This article in the Leicester Mercury about our video Traffic Removal and the Renaissance of Leicester, is typical of media coverage of traffic removal initiatives – and attempts by local authorities to improve urban areas, in general. They have taken a party political angle, inviting the leader of the opposition to criticise what they have portrayed as a personal endorsement of the Mayor. It prompted one “disgusted of Leicester” to email me saying “I can only presume you are a consultant to the Mayor”. Just for the record, no-one involved in making that film has received any payment for work related to Leicester City Council, nor do any of us have any political connections to the administration there.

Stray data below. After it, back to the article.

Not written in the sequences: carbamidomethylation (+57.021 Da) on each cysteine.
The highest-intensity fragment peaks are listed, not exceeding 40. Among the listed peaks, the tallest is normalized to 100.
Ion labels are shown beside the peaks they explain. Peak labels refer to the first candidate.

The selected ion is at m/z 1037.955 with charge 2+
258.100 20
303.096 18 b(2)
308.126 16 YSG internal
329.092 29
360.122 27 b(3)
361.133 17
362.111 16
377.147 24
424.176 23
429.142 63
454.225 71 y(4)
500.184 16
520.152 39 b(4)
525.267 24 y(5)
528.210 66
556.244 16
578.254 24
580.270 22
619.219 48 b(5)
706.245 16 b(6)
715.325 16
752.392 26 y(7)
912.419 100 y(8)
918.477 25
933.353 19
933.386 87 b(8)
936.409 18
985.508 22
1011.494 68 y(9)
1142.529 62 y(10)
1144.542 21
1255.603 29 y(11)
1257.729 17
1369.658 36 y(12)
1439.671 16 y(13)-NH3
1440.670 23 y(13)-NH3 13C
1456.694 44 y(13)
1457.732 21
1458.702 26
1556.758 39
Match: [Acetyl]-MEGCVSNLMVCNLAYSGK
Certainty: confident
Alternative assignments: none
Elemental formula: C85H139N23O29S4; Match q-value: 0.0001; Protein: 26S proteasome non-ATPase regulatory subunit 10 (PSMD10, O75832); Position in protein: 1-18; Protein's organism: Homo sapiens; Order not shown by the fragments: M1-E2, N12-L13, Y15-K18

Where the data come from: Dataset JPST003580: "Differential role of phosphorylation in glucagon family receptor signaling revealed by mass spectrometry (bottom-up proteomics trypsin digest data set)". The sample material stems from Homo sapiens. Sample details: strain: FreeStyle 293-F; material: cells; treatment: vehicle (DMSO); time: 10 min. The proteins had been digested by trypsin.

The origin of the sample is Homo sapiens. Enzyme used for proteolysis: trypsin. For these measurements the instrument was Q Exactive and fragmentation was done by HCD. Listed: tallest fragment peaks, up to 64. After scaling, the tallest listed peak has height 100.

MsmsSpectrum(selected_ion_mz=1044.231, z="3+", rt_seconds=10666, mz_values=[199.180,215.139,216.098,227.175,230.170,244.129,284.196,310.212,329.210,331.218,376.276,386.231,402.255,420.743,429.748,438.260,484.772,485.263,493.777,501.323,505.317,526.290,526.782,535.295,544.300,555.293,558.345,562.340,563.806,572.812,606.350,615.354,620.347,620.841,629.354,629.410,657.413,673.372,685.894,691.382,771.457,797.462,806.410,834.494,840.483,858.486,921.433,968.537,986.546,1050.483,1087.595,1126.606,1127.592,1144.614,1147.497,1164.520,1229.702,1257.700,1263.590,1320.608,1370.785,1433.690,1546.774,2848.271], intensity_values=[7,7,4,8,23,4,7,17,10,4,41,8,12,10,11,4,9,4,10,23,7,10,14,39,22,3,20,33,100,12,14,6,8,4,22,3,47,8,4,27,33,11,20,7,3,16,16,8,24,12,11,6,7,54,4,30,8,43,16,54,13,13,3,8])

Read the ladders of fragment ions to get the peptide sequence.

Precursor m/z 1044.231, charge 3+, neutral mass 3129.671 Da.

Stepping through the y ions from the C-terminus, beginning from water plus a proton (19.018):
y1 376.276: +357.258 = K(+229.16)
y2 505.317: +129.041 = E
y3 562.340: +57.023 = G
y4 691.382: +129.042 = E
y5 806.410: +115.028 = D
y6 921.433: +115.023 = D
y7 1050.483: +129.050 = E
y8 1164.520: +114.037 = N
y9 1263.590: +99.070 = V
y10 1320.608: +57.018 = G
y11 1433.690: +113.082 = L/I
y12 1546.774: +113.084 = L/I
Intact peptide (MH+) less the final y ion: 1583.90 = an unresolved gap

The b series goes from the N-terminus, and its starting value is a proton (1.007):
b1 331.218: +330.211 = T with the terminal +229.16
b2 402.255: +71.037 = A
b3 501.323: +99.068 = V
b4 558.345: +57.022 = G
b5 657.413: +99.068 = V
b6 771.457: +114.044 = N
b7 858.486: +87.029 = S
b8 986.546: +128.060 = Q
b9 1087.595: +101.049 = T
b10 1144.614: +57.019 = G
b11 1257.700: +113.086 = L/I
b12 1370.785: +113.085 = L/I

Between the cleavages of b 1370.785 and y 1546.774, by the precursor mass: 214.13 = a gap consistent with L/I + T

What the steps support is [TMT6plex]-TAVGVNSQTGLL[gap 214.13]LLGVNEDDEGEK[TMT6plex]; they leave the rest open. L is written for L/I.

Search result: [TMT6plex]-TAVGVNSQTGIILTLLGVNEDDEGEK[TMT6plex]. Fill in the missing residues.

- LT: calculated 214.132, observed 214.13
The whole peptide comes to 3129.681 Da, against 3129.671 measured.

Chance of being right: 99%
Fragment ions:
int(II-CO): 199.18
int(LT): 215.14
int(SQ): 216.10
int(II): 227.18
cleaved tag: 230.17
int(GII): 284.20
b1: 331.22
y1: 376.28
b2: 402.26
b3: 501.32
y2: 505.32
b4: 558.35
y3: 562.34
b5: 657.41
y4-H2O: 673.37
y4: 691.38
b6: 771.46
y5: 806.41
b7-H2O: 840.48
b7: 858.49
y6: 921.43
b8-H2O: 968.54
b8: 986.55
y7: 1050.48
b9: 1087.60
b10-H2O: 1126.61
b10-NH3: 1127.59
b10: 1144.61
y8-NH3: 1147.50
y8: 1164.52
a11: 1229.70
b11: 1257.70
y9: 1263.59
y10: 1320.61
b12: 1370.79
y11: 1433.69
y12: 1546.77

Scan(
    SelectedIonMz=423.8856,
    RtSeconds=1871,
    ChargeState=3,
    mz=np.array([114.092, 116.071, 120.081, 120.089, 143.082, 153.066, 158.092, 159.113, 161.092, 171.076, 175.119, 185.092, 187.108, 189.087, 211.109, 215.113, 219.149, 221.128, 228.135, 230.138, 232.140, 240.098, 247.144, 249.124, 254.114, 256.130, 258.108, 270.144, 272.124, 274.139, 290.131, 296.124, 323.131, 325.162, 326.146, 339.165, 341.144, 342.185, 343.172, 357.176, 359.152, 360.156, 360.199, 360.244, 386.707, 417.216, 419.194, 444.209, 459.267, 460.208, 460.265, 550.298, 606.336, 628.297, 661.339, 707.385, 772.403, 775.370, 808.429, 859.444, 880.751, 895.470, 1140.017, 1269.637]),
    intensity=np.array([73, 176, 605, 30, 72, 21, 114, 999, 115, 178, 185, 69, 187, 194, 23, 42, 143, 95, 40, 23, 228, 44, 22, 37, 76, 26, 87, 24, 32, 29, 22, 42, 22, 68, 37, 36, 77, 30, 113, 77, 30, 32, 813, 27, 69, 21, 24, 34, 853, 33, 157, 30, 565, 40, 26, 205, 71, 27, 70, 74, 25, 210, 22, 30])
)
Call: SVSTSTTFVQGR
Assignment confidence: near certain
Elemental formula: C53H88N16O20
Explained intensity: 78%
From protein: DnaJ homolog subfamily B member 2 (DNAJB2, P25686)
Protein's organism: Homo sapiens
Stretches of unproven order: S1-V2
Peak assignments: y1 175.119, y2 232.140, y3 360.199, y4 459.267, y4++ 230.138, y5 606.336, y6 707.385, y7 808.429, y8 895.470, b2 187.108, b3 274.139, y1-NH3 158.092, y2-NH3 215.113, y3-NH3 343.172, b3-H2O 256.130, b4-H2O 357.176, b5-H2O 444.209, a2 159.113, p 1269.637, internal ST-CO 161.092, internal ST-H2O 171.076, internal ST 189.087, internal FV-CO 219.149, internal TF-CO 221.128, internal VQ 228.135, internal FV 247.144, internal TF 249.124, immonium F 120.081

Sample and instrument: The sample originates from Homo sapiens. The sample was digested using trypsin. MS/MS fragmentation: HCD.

Amongst the presentations at our recent conference and this broader list of traffic removal initiatives, there are authorities controlled by Labour, Conservative, Liberal Democrats and no overall control. Amongst the 'European best practice' cities I have visited there have also been bold initiatives taken by mayors or councils of the left (Lyon, Groningen), the right (Bordeaux, Chartres), the Greens (Freiburg) and many more where incremental improvements have been made over time, under administrations of differing political complexions. (One exception to this broad spectrum is that populist parties such as UKIP or the Front National in France tend to be strongly opposed). The ‘strong leadership’ that I refer to at the end of that video may come from one party or one leader in power for an extended period of time or it may flow from a broad consensus, where all the political parties likely to form an administration agree on a general direction.